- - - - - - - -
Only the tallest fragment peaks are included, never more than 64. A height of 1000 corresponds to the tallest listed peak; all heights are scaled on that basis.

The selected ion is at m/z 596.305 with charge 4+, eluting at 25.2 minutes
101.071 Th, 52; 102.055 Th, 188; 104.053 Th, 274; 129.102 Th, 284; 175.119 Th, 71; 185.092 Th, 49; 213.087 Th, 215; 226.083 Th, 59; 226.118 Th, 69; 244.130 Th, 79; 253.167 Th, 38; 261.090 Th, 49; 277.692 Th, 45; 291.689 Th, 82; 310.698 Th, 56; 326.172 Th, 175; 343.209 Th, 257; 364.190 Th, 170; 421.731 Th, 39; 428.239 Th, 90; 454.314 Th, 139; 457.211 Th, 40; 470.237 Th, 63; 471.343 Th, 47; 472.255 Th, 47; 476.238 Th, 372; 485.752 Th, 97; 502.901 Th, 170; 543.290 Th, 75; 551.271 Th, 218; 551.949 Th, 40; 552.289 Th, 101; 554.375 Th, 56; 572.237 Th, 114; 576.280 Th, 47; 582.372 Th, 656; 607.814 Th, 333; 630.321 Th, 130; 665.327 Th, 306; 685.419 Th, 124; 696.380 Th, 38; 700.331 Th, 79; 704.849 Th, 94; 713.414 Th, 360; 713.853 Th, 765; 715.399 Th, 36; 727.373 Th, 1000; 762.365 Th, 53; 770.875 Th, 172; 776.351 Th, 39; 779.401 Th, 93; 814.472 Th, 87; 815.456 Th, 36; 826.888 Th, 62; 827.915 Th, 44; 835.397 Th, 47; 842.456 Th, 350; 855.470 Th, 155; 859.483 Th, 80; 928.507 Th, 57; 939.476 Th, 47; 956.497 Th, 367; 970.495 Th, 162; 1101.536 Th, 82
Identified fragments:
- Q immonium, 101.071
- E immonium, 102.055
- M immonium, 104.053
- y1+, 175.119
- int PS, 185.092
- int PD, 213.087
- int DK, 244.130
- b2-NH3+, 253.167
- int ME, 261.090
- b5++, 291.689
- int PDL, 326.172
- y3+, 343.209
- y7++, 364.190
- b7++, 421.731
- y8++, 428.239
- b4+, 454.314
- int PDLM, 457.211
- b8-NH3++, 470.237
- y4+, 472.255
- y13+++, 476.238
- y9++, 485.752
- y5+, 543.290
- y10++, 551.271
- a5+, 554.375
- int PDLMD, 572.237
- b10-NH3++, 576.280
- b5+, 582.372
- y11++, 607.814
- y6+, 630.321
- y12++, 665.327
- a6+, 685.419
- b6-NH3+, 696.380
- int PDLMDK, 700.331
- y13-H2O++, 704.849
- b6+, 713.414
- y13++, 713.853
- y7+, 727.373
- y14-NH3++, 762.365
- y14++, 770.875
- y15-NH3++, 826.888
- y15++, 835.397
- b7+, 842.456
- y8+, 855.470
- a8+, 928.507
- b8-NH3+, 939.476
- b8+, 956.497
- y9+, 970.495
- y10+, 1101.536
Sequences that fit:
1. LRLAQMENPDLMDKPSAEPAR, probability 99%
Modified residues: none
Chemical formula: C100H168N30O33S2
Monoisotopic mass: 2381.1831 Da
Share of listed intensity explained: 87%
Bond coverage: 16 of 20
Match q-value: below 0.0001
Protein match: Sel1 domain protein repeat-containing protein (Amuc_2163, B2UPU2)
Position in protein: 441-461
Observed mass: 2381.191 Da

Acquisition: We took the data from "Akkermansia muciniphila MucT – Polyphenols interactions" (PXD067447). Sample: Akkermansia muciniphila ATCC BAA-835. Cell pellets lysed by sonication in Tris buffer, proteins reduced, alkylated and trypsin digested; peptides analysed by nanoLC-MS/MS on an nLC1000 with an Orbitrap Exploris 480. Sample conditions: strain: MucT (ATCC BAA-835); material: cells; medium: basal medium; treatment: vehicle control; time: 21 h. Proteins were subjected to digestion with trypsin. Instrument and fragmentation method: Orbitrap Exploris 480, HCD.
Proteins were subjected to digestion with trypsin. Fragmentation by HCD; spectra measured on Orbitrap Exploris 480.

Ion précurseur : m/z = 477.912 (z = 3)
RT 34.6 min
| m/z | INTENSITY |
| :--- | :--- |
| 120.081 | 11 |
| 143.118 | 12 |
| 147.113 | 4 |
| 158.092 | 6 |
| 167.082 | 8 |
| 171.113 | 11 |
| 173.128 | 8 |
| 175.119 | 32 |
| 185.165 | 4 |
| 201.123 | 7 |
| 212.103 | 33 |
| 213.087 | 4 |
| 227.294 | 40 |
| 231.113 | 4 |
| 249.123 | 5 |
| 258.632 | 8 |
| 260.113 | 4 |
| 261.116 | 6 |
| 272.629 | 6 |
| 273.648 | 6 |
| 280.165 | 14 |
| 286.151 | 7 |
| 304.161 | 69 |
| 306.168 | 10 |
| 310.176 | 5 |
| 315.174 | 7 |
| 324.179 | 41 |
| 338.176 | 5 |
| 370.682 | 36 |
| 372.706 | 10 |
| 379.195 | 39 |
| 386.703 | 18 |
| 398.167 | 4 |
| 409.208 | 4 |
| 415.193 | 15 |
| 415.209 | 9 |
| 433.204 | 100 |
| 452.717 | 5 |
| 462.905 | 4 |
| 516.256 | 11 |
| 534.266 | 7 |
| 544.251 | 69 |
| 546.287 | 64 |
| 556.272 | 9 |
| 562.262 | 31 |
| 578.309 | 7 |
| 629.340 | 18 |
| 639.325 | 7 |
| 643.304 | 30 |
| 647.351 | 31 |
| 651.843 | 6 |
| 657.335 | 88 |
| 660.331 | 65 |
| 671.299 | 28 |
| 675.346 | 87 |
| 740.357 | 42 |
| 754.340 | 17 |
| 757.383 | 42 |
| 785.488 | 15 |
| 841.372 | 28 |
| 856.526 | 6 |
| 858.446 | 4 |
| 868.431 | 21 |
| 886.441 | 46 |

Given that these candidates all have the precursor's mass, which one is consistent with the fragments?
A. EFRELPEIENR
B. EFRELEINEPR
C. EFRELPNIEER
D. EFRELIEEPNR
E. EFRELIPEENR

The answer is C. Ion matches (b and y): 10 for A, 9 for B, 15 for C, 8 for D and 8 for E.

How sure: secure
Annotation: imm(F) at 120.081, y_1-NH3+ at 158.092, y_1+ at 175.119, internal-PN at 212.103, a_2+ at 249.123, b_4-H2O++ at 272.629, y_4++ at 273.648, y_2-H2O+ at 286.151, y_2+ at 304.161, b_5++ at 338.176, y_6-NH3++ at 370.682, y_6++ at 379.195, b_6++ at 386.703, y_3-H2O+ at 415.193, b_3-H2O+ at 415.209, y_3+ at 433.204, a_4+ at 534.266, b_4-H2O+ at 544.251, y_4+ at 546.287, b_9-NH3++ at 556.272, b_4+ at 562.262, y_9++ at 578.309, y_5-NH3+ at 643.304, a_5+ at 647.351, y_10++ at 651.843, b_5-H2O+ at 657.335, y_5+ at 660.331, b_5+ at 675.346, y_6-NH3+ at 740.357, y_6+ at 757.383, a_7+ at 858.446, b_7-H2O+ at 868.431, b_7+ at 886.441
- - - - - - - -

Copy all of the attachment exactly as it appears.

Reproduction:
Only the tallest fragment peaks are included, never more than 64. A height of 1000 corresponds to the tallest listed peak; all heights are scaled on that basis.

The selected ion is at m/z 596.305 with charge 4+, eluting at 25.2 minutes
101.071 Th, 52; 102.055 Th, 188; 104.053 Th, 274; 129.102 Th, 284; 175.119 Th, 71; 185.092 Th, 49; 213.087 Th, 215; 226.083 Th, 59; 226.118 Th, 69; 244.130 Th, 79; 253.167 Th, 38; 261.090 Th, 49; 277.692 Th, 45; 291.689 Th, 82; 310.698 Th, 56; 326.172 Th, 175; 343.209 Th, 257; 364.190 Th, 170; 421.731 Th, 39; 428.239 Th, 90; 454.314 Th, 139; 457.211 Th, 40; 470.237 Th, 63; 471.343 Th, 47; 472.255 Th, 47; 476.238 Th, 372; 485.752 Th, 97; 502.901 Th, 170; 543.290 Th, 75; 551.271 Th, 218; 551.949 Th, 40; 552.289 Th, 101; 554.375 Th, 56; 572.237 Th, 114; 576.280 Th, 47; 582.372 Th, 656; 607.814 Th, 333; 630.321 Th, 130; 665.327 Th, 306; 685.419 Th, 124; 696.380 Th, 38; 700.331 Th, 79; 704.849 Th, 94; 713.414 Th, 360; 713.853 Th, 765; 715.399 Th, 36; 727.373 Th, 1000; 762.365 Th, 53; 770.875 Th, 172; 776.351 Th, 39; 779.401 Th, 93; 814.472 Th, 87; 815.456 Th, 36; 826.888 Th, 62; 827.915 Th, 44; 835.397 Th, 47; 842.456 Th, 350; 855.470 Th, 155; 859.483 Th, 80; 928.507 Th, 57; 939.476 Th, 47; 956.497 Th, 367; 970.495 Th, 162; 1101.536 Th, 82
Identified fragments:
- Q immonium, 101.071
- E immonium, 102.055
- M immonium, 104.053
- y1+, 175.119
- int PS, 185.092
- int PD, 213.087
- int DK, 244.130
- b2-NH3+, 253.167
- int ME, 261.090
- b5++, 291.689
- int PDL, 326.172
- y3+, 343.209
- y7++, 364.190
- b7++, 421.731
- y8++, 428.239
- b4+, 454.314
- int PDLM, 457.211
- b8-NH3++, 470.237
- y4+, 472.255
- y13+++, 476.238
- y9++, 485.752
- y5+, 543.290
- y10++, 551.271
- a5+, 554.375
- int PDLMD, 572.237
- b10-NH3++, 576.280
- b5+, 582.372
- y11++, 607.814
- y6+, 630.321
- y12++, 665.327
- a6+, 685.419
- b6-NH3+, 696.380
- int PDLMDK, 700.331
- y13-H2O++, 704.849
- b6+, 713.414
- y13++, 713.853
- y7+, 727.373
- y14-NH3++, 762.365
- y14++, 770.875
- y15-NH3++, 826.888
- y15++, 835.397
- b7+, 842.456
- y8+, 855.470
- a8+, 928.507
- b8-NH3+, 939.476
- b8+, 956.497
- y9+, 970.495
- y10+, 1101.536
Sequences that fit:
1. LRLAQMENPDLMDKPSAEPAR, probability 99%
Modified residues: none
Chemical formula: C100H168N30O33S2
Monoisotopic mass: 2381.1831 Da
Share of listed intensity explained: 87%
Bond coverage: 16 of 20
Match q-value: below 0.0001
Protein match: Sel1 domain protein repeat-containing protein (Amuc_2163, B2UPU2)
Position in protein: 441-461
Observed mass: 2381.191 Da

Acquisition: We took the data from "Akkermansia muciniphila MucT – Polyphenols interactions" (PXD067447). Sample: Akkermansia muciniphila ATCC BAA-835. Cell pellets lysed by sonication in Tris buffer, proteins reduced, alkylated and trypsin digested; peptides analysed by nanoLC-MS/MS on an nLC1000 with an Orbitrap Exploris 480. Sample conditions: strain: MucT (ATCC BAA-835); material: cells; medium: basal medium; treatment: vehicle control; time: 21 h. Proteins were subjected to digestion with trypsin. Instrument and fragmentation method: Orbitrap Exploris 480, HCD.
Proteins were subjected to digestion with trypsin. Fragmentation by HCD; spectra measured on Orbitrap Exploris 480.

Ion précurseur : m/z = 477.912 (z = 3)
RT 34.6 min
| m/z | INTENSITY |
| :--- | :--- |
| 120.081 | 11 |
| 143.118 | 12 |
| 147.113 | 4 |
| 158.092 | 6 |
| 167.082 | 8 |
| 171.113 | 11 |
| 173.128 | 8 |
| 175.119 | 32 |
| 185.165 | 4 |
| 201.123 | 7 |
| 212.103 | 33 |
| 213.087 | 4 |
| 227.294 | 40 |
| 231.113 | 4 |
| 249.123 | 5 |
| 258.632 | 8 |
| 260.113 | 4 |
| 261.116 | 6 |
| 272.629 | 6 |
| 273.648 | 6 |
| 280.165 | 14 |
| 286.151 | 7 |
| 304.161 | 69 |
| 306.168 | 10 |
| 310.176 | 5 |
| 315.174 | 7 |
| 324.179 | 41 |
| 338.176 | 5 |
| 370.682 | 36 |
| 372.706 | 10 |
| 379.195 | 39 |
| 386.703 | 18 |
| 398.167 | 4 |
| 409.208 | 4 |
| 415.193 | 15 |
| 415.209 | 9 |
| 433.204 | 100 |
| 452.717 | 5 |
| 462.905 | 4 |
| 516.256 | 11 |
| 534.266 | 7 |
| 544.251 | 69 |
| 546.287 | 64 |
| 556.272 | 9 |
| 562.262 | 31 |
| 578.309 | 7 |
| 629.340 | 18 |
| 639.325 | 7 |
| 643.304 | 30 |
| 647.351 | 31 |
| 651.843 | 6 |
| 657.335 | 88 |
| 660.331 | 65 |
| 671.299 | 28 |
| 675.346 | 87 |
| 740.357 | 42 |
| 754.340 | 17 |
| 757.383 | 42 |
| 785.488 | 15 |
| 841.372 | 28 |
| 856.526 | 6 |
| 858.446 | 4 |
| 868.431 | 21 |
| 886.441 | 46 |

Given that these candidates all have the precursor's mass, which one is consistent with the fragments?
A. EFRELPEIENR
B. EFRELEINEPR
C. EFRELPNIEER
D. EFRELIEEPNR
E. EFRELIPEENR

The answer is C. Ion matches (b and y): 10 for A, 9 for B, 15 for C, 8 for D and 8 for E.

How sure: secure
Annotation: imm(F) at 120.081, y_1-NH3+ at 158.092, y_1+ at 175.119, internal-PN at 212.103, a_2+ at 249.123, b_4-H2O++ at 272.629, y_4++ at 273.648, y_2-H2O+ at 286.151, y_2+ at 304.161, b_5++ at 338.176, y_6-NH3++ at 370.682, y_6++ at 379.195, b_6++ at 386.703, y_3-H2O+ at 415.193, b_3-H2O+ at 415.209, y_3+ at 433.204, a_4+ at 534.266, b_4-H2O+ at 544.251, y_4+ at 546.287, b_9-NH3++ at 556.272, b_4+ at 562.262, y_9++ at 578.309, y_5-NH3+ at 643.304, a_5+ at 647.351, y_10++ at 651.843, b_5-H2O+ at 657.335, y_5+ at 660.331, b_5+ at 675.346, y_6-NH3+ at 740.357, y_6+ at 757.383, a_7+ at 858.446, b_7-H2O+ at 868.431, b_7+ at 886.441